It’s Time to Look for Seed Funding Alternatives

October 21, 2016

9:15 am

Now that we’ve had a few days to digest the data from the third quarter of 2016, the trends are pretty obvious: Seed funds are down, in favor of huge stage B payouts to the companies that have already proven their worth. Nothing has changed from the previous quarter, when Uber exemplified investors’ shift to backing the big names by pulling in a $5.6 billion round with a valuation of $61 billion.

Seed Investment Dollars Dropped 20 Percent Since Last Quarter

Dollar to dollar, Q3 2016 dropped 21 percent from Q2 2016, and 34 percent since Q3 of last year. The sole metric that is higher is in the series B slot, as Tech.Co previously reported:

“Just one metric is up: Series B dollars are up 207 percent since Q3 2015. However, even these numbers are down since Q2 2016, thanks to even more massive series B deals last quarter. Overall dollars invested are down farther than any quarter in the last seven, while overall rounds are up on average just slightly from last quarter.”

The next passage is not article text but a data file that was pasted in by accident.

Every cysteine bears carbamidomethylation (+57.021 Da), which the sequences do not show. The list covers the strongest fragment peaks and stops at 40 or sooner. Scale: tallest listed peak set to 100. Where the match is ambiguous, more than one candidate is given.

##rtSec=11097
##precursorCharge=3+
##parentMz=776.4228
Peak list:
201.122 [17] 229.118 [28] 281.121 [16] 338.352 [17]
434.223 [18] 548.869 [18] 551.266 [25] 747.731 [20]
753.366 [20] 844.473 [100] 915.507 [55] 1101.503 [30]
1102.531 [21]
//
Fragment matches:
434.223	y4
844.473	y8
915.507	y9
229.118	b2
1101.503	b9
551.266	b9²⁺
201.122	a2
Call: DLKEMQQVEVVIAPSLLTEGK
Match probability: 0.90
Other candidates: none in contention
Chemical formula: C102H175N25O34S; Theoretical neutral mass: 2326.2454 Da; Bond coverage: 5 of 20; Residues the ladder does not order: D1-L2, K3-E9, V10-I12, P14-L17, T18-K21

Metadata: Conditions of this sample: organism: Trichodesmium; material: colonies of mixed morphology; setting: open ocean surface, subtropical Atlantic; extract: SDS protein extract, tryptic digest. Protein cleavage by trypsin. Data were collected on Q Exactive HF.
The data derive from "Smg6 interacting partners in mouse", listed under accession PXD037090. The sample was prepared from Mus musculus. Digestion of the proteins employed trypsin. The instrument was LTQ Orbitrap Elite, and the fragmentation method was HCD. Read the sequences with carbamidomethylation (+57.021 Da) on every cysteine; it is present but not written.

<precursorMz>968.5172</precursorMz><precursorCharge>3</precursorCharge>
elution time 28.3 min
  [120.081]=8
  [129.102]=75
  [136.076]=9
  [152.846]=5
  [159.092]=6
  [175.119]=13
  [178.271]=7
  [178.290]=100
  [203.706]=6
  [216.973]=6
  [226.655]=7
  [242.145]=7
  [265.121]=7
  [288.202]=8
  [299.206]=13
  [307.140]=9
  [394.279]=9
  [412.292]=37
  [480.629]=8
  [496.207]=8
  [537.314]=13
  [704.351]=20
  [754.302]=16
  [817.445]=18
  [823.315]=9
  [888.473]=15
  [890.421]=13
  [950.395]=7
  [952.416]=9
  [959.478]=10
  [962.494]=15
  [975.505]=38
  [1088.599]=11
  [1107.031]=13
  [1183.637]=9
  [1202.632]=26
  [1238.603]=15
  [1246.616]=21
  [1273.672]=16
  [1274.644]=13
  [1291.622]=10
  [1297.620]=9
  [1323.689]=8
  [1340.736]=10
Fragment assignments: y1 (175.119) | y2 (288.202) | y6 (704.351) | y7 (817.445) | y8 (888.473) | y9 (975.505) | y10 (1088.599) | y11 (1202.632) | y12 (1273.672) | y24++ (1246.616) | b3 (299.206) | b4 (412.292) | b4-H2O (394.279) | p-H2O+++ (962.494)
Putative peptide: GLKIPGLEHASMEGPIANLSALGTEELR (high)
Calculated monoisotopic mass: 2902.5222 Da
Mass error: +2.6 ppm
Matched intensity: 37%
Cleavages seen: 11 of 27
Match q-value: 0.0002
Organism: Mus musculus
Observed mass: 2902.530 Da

Not all startup have that $61 billion Uber-level valuation. What should all the newbie companies hoping for a seed round do?

Find an Alternative

The newest seed managers need to widen their reach for funding, as VC Bryce Roberts, of OATV, argues in a blog post. First, he underlines the new normal of funding rounds:

“10yrs in, the business of seed investing has changed as has it’s business model. We’re rapidly moving away from a business model of optionality to one of arbitrage. The implicit A rounds and the siren song of Unicorn culture have proven too compelling to resist.”

Then, he covers the response he’d recommend:

“So, tho I am encouraged by the flood of available capital and managers from new and diverse backgrounds, I would encourage the incoming class of seed managers to think beyond the conventional wisdom and pattern recognition baked into the business of building billion dollar businesses. A business model that depends on the business model of upstream capital will significantly limit the profile of founders one can fund and the outcomes they can achieve.”

The future of seed funding might be unclear, but whatever it is, it won’t look like it used to. Startups are built to embrace risk, and now their seed round funds are riskier than ever.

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Adam is a writer with an interest in a variety of mediums, from podcasts to comic books to video essays to novels to blogging — too many, basically. He's based out of Seattle, and remains a staunch defender of his state's slogan: "sayWA." In his spare time, he recommends articles about science fiction on Twitter, @AdamRRowe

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